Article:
But the book goes beyond an empty imitation of Jack Kirby’s style and tries to recapture some of what made those older comics books so unique: the bizarreness. You’ll laugh at Lawnmower Man, but Stan Lee had plenty of downright pathetic and mediocre supervillains; give me somebody whose abilities are surreal and bizarre any day. The book can veer between the humorous and silly (Iliya’s day-to-day life), the superheroic, the bizarre and psychedelic, and the sinister. It can be joking in one moment and incredibly violent in the next, and it works. It is wildly imaginative.
There’s also a delightful messiness to Iliya’s heroism, because he doesn’t have the foggiest idea what he’s really doing. It grounds the story, which otherwise is so trippy that you could lose the human element. Just because Apama had super-strength doesn’t mean he knows how to throw a punch well. The Lawnmower Man might be able to spin at a high velocity, but he fails to account for what happens when he hits something (Newton’s Third Law is a killer that way). People should not be immediately good at being superheroes, and that’s the case here. As it turns out, the world is a pretty weird place, and Iliya does not just immediately move past the topsy-turvy effect that this has on his world view.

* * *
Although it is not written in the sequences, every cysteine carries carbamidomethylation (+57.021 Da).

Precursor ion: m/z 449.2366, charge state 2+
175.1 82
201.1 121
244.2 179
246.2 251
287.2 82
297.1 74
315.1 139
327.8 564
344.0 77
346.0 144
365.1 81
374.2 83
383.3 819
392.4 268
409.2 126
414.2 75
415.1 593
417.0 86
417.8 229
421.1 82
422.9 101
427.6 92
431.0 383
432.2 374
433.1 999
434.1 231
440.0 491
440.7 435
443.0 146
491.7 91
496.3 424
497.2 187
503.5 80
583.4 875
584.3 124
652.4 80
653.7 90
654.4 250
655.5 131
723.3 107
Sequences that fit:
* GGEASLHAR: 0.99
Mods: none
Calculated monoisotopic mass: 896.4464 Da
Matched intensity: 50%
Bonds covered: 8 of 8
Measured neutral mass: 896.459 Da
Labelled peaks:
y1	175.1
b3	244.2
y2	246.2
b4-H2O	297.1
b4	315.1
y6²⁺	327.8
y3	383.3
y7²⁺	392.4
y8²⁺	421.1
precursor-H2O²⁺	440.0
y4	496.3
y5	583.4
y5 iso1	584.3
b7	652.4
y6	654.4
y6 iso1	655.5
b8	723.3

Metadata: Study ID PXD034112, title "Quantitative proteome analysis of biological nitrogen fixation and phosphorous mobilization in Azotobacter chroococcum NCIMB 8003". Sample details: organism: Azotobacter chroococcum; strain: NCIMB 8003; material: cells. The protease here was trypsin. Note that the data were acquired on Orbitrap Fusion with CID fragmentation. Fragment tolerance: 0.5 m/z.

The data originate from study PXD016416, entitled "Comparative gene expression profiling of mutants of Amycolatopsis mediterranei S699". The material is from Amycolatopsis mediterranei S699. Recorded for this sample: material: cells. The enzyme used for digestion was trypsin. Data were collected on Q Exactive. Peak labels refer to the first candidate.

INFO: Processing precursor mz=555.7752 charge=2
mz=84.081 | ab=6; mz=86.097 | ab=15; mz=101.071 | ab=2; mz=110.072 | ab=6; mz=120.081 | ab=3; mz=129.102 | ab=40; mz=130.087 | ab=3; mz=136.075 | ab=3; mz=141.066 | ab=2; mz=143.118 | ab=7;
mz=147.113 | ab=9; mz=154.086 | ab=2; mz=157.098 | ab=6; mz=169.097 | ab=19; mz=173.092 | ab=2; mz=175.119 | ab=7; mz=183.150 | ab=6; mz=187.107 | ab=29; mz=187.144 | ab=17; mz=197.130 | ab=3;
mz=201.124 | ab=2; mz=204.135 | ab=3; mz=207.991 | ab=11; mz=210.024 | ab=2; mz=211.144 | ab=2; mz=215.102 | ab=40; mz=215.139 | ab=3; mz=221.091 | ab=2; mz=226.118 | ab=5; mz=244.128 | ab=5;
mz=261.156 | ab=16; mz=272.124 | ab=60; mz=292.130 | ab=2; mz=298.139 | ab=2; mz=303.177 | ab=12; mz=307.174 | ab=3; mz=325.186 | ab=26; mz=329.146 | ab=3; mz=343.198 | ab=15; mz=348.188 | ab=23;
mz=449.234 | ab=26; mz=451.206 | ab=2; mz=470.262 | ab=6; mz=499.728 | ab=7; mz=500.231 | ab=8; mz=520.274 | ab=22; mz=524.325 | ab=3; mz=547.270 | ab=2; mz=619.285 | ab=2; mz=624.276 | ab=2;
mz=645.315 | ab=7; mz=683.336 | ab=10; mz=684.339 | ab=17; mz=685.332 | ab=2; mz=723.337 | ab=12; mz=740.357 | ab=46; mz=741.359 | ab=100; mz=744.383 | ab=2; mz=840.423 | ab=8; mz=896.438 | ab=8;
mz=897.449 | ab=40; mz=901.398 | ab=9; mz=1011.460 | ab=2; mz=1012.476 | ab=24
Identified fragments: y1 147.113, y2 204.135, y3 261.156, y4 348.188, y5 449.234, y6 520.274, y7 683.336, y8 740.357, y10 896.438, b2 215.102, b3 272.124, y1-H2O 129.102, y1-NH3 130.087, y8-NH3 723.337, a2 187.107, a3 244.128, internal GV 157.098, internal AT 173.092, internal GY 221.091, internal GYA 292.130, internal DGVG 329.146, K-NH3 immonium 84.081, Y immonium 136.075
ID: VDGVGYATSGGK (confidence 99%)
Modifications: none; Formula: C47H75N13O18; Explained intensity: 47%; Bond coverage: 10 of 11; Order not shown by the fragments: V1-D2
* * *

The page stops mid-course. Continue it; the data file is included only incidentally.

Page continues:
Cleveland is also a real character in this book, though maybe not the way you would expect. It’s easy to treat the city as a punching bag if you’re an outsider (like me), but as somebody who’s now spent some time in Ohio I can also appreciate that Cleveland is not a bad place. It would be easy to write a book focusing on the murders and industrial decay, but Cleveland also has some rich traditions that we obliterate if we focus solely on what’s gone wrong with the city. As the authors remind the reader, the city has a rich comic history. Joe Siegel and Jerry Shuster spent time there, Harvey Pekar spent his life there, and in the present, both Brian Michael Bendis and Brian Vaughan grew up in the city.
Even beyond its comic history though, Cleveland feels like a real place here. There’s that tension between the city’s old-timers and the hipsters who’ve come looking for cheap rent and good pierogis. One of the fights takes place in the city’s famous West Side Market. Iliya’s heritage is a kind of tribute to Cleveland and its large Eastern European population. The book doesn’t focus on Cleveland’s misfortunes in recent years, but I sort of appreciate that. While I like tackling dark socio-economic themes, Cleveland has been hit with a lot of that in recent years, and this book is a good reminder that Cleveland has a lot still going for it.
I was happy to read that the next volume, issues #6 through #11, is going forward, though I don’t believe it’s hit the shelves yet. We need more books like this that are willing to be funny, weird, and violent all at once, on top of being local stories.